Wednesday, March 30, 2011

A review of A Dull Roar by Henry Rollins

Henry Rollins, A Dull Roar is another journal of his life depicting events and moods in the spring and summer in 2006. The first half deals with his experiences getting his band back together & then hired and working on a film in Vancouver. After each entry is a short list of what Mr. Rollins ate and drank. The book like a life has a few themes, the first the movie and the second, the last tour with The Rollins Band. As with most of Rollins’ works I felt his pain as he honestly deals with depression and a constant struggle to maintain an internal and physical strength. The mind is a powerful weapon and Henry is - as he declares - is,” The Spear.”
If there is any question as to what makes this man tick, here as with most of his writing is an open door into the mind of Rollins. His themes revolve around an obsessive work habit, his experiences in his old band Black Flag, to his self induced isolation since he has little patience for anyone other than a few key players. In an amusing sidebar, Jeannie Garoafalo appears, she insists that Henry will paint her apartment next time he is in New York. The Rollins Band themselves is an assortment of characters, and yet throughout I felt there was a murky distance between Rollins and the players. He does not go into detail about what they’ve done since the last time they were together which was close to ten years. Doesn’t share if they married and had children, a little report would be satisfactory. I was left wondering what or who the other member were, but reading Rollins you need to prepare yourself since he writes about what he assumes the reader will find enlightening - himself and has little regard for others except for the writers, Wolfe and Fitzgerald. He’s obsessed with Tender Is the Night, and declares it’s his favorite book; I started reading it last night and was surprised by the flowery writing compared to Henry Miller who is another one of his favorites or some other French poets.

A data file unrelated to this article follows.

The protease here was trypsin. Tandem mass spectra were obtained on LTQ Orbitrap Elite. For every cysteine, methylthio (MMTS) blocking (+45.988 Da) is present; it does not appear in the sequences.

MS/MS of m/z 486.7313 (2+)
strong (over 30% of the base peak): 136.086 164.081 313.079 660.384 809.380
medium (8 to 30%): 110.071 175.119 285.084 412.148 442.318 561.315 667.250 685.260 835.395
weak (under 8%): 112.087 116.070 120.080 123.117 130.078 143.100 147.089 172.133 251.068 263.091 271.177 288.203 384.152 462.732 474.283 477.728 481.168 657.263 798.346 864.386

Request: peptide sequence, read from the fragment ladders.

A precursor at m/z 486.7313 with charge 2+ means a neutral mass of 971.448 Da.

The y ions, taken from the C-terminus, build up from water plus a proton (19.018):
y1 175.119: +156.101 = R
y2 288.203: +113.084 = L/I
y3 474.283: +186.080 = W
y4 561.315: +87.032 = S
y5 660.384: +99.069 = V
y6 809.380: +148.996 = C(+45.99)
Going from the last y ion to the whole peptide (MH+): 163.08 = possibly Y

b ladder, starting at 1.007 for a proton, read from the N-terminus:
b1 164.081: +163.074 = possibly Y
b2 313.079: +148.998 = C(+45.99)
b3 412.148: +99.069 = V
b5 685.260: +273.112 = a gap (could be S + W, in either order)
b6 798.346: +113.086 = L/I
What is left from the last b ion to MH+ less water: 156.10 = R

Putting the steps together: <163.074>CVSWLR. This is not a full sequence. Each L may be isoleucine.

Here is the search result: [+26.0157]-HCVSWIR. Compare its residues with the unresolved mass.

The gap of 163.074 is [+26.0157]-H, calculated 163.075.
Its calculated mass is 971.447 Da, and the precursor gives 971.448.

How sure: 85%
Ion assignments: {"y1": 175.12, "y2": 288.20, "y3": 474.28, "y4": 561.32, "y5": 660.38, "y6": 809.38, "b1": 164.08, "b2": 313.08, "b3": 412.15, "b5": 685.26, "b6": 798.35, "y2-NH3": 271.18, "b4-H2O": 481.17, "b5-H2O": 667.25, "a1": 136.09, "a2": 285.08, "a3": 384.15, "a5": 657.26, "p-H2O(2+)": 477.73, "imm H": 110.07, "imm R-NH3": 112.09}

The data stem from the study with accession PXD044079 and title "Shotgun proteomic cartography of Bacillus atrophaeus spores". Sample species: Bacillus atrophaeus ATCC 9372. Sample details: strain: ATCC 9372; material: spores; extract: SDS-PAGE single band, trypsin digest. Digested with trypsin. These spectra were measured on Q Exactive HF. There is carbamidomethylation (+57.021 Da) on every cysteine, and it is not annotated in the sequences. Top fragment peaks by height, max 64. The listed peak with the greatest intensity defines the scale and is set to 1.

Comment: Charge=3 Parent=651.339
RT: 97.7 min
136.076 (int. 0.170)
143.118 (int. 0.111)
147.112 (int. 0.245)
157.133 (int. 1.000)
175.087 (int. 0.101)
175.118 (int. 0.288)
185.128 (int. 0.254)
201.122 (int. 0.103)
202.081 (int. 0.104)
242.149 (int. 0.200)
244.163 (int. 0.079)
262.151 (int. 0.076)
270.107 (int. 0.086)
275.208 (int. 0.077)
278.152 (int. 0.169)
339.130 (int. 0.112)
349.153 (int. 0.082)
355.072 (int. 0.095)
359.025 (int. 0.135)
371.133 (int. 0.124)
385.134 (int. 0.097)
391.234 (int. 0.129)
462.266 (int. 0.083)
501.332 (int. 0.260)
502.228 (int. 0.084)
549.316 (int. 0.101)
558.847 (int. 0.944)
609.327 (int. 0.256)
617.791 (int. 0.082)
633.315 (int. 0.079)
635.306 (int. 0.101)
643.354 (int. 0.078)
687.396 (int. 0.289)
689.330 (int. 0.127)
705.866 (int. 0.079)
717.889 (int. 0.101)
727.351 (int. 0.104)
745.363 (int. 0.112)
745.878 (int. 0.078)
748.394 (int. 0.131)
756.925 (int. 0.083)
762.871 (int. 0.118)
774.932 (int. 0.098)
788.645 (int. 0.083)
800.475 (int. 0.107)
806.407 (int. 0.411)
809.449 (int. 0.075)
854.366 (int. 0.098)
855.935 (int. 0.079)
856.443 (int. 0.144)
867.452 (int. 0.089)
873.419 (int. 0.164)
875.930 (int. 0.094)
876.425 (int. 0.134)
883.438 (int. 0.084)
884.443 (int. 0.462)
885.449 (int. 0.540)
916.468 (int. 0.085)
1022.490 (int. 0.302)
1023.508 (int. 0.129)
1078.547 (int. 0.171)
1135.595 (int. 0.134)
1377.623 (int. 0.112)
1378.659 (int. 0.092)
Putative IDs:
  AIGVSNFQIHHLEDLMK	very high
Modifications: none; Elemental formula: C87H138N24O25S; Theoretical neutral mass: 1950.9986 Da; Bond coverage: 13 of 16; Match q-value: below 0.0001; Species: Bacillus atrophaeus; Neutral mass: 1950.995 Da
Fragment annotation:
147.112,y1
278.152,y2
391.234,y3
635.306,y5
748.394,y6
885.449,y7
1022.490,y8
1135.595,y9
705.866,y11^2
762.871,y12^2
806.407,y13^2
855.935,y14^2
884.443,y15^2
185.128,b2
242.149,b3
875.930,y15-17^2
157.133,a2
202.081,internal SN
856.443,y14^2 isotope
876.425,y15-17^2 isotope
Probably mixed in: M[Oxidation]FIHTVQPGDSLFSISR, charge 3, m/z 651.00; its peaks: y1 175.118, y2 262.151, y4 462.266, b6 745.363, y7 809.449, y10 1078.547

Other notable passages are when he goes back to his childhood in DC, and how important it is for him to get back at least once a year. There is a good scene when he hangs out with his long time friend Ian MacKaye. There are other scenes of meeting fans outside his bus and of course his discipline preparing for each performance.
I’m looking forward to reading more of his works, I appreciate his blunt and honest depictions, what’s intriguing is his passion for knowledge, his love of music is contagious, and yet I would always give the man his space to discover his demons.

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